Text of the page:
by Cynthia Chow
Details on how to win a copy of this book at the end of the review.
When I faithfully tune in each week to watch an episode of ABC’s Castle (or even the rerun marathons on TNT), it’s not to follow labyrinth plots or twistedly complex plots. No, I’m watching for the pleasure of the witty banter between Richard Castle and the NYPD detectives, the still shiny romance of Castle and Kate Beckett and of course the one-line witticisms spouted off with brilliant comedic timing by Nathan Fillion. When I read a Nikki Heat novel “written” by the fictitious Richard Castle though, it is for the surprisingly well-constructed and very well crafted mysteries that are true police procedurals and not romantic comedies.
Deadly Heat begins with the investigation of a body found incinerated inside the oven of a pizza restaurant, an incident familiar to viewers of the television show but one that only serves as a jumping off point into a murder that seems to be only the latest in a series of creepily organized killings. Although Homicide Detective, Nikki Heat, would never allow herself to give less than her full attention to an investigation, she is still reeling from the escape of those responsible for her mother’s death in 1999, a murder that changed Nikki’s course in life. A further irritation is the publication of a magazine article about Nikki’s obsessive pursuit of Cynthia Heat’s killers written by Jameson Rook, who just happens to be Nikki’s new boyfriend. Despite her publicity-hungry captain’s orders to drop her mother’s investigation, Nikki has never let go of her pursuit and she is infuriated when Homeland Security blocks her questioning, especially when it comes in the form of Agent Yardley Bell, the woman Rook stopped seeing once he met Nikki. Awkward!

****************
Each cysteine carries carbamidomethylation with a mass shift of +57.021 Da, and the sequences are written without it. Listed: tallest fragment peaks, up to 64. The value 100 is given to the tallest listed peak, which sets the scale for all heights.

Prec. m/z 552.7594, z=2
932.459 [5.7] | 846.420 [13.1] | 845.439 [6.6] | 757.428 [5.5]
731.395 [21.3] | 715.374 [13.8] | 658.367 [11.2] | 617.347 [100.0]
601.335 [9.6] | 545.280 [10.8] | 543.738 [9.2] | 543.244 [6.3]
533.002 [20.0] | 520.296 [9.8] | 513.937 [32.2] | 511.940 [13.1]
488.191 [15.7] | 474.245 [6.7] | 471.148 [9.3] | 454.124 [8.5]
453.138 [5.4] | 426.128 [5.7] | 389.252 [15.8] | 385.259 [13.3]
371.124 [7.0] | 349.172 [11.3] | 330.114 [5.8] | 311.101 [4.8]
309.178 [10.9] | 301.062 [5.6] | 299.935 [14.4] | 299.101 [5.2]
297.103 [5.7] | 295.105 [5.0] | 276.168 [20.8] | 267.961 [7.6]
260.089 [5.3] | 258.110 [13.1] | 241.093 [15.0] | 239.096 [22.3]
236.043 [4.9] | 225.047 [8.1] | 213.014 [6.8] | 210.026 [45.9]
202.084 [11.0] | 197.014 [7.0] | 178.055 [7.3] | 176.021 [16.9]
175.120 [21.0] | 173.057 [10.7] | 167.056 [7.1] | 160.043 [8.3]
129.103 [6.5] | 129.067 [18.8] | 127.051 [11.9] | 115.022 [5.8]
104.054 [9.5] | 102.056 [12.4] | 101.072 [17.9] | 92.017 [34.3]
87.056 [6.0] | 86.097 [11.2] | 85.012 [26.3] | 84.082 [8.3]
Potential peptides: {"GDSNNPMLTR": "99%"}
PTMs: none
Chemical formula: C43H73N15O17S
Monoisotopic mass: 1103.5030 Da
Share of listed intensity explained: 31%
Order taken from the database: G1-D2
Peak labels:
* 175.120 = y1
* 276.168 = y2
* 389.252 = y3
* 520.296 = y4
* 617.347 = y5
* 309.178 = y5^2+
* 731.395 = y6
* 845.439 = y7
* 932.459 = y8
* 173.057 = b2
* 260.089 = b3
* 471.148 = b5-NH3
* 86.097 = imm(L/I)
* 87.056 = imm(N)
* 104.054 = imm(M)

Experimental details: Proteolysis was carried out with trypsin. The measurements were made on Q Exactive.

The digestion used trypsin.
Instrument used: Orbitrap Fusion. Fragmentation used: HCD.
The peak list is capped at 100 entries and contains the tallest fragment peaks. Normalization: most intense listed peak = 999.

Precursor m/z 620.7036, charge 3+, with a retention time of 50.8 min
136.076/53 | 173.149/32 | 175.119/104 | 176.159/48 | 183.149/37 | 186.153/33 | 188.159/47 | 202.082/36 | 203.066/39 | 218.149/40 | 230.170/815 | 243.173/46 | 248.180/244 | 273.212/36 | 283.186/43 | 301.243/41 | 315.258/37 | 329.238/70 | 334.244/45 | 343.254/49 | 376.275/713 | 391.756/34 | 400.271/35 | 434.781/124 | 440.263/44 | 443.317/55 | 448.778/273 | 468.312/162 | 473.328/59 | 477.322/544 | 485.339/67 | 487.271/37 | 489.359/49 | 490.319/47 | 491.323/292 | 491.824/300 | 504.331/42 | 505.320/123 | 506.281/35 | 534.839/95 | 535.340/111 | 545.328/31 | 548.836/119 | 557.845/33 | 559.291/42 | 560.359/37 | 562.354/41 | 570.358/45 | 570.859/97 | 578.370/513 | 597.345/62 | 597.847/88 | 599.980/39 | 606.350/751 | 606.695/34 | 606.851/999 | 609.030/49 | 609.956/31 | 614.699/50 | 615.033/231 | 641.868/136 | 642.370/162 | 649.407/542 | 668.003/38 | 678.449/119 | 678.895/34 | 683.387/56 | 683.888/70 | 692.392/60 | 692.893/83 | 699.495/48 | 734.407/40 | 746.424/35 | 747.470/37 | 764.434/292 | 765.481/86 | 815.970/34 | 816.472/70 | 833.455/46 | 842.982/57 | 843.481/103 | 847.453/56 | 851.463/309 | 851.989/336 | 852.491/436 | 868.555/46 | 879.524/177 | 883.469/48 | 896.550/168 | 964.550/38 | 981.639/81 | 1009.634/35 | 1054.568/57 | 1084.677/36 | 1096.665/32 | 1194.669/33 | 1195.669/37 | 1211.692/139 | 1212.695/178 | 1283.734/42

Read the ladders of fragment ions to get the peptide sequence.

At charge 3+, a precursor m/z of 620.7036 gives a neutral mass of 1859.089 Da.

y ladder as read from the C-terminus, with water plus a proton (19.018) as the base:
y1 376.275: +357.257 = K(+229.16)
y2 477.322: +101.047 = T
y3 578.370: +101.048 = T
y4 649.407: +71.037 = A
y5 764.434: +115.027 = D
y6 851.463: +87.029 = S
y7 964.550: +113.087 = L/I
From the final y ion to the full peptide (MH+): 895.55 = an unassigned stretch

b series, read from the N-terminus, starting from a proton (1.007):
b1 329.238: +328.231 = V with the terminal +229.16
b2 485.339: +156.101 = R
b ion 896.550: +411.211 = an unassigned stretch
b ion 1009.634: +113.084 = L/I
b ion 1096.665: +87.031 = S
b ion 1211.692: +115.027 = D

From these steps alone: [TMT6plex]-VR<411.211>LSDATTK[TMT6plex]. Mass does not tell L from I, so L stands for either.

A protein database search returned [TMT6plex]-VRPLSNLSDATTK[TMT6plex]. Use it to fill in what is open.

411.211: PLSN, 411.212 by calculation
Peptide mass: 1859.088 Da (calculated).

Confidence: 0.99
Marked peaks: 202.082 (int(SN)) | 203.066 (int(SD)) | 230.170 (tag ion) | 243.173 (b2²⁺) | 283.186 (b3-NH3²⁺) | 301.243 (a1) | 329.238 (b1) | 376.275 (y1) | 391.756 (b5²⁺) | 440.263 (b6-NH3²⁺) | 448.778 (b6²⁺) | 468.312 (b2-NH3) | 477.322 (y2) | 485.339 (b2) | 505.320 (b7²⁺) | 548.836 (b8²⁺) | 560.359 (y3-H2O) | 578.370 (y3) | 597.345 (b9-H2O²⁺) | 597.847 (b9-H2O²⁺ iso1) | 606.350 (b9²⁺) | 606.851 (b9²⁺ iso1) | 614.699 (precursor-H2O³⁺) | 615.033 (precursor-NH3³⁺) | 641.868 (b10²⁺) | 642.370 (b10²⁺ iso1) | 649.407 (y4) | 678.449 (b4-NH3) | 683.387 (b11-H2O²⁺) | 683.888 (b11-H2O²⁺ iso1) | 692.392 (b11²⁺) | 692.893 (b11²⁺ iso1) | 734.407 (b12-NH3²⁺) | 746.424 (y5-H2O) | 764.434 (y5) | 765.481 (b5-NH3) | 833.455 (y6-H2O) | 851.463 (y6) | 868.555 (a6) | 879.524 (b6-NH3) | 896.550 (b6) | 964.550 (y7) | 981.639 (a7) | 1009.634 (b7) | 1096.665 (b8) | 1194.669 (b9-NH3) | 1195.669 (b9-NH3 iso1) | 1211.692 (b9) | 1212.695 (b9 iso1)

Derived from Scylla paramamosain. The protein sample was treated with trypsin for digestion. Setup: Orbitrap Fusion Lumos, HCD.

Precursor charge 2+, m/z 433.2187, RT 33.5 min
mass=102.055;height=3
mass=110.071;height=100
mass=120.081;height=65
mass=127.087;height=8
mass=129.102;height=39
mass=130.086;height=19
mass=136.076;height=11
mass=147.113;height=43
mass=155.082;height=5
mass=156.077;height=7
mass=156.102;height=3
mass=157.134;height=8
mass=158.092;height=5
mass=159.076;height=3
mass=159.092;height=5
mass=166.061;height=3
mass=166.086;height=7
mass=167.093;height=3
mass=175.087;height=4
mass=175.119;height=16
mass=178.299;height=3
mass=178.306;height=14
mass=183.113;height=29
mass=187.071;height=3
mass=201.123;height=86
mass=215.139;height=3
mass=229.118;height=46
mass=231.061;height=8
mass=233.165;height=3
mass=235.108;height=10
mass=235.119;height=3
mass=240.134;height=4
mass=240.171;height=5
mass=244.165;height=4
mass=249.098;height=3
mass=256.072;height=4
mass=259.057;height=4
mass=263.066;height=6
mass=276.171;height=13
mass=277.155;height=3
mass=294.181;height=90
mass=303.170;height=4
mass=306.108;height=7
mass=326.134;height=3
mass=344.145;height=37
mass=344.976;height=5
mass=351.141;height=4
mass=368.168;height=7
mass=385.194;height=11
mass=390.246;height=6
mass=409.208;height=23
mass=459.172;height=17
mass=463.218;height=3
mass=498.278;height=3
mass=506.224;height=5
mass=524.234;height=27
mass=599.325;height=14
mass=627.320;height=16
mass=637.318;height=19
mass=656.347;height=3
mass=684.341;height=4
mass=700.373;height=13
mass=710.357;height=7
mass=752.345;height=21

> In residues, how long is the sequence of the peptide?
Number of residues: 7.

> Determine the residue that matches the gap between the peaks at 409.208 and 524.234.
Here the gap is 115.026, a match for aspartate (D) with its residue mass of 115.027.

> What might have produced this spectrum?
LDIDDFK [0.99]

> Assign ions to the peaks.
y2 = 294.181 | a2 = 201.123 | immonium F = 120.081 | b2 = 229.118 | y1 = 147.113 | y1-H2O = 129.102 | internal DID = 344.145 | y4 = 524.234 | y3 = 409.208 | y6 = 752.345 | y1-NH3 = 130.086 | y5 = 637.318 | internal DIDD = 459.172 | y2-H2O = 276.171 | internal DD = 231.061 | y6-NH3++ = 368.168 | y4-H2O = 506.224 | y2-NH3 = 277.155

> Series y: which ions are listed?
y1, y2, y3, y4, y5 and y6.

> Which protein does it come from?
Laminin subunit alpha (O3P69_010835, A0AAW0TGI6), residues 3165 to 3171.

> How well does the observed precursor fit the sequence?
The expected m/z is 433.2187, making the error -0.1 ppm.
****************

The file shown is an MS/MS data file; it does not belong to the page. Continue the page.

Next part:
Thankfully, while the romantic shenanigans provide entertaining byplay, they never truly become a plot device in a “will they or won’t they” situation, as Nikki and Rook have at this point demonstrated to one another how much they mean to one another. The focus instead falls on a serial killer whom the media rather facetiously names “Rainbow” and Nikki’s continual search for answers to her mother’s death that may have national implications. Fans of this very entertaining and well written series will enjoy the witty exchanges between Detectives Ochoa and Sean Raley, as well as the humor that enlivens a very serious murder mystery. In this fifth Nikki Heat mystery, threads that have been woven throughout the entire series get tied together for a resolution that is satisfying and entirely cohesive.
It would be easy to get overly Meta when discussing these novels, as they are mysteries written by a fictitious author who is basing his protagonist on an equally fictitious “real” character. So in order to enjoy these novels without spiraling down into a rabbit hole of confusion, I simply read them for their enjoyably complex plots and characters who are very likable and who interact realistically with tons of witty banter. While fans of the television show will enjoy the continuation of characters that are extremely close to those portrayed in the television show, mystery lovers who have never tuned into an episode should find the books just as entertaining and easy to follow. While all of the humor and compassion of the very popular show are contained within the novels, they should be appreciated for their action-filled plots, ironically realistic characters and sheer charm.
Check out our review of the very first Nikki Heat book, Heat Wave, along with a fun “interview” with Richard Castle.
To enter to win a copy of Deadly Heat, simply email KRL at krlcontests@gmail[dot]com by replacing the [dot] with a period, and with the subject line “Heat,” or comment on this article. A winner will be chosen October 5, 2013. U.S. residents only.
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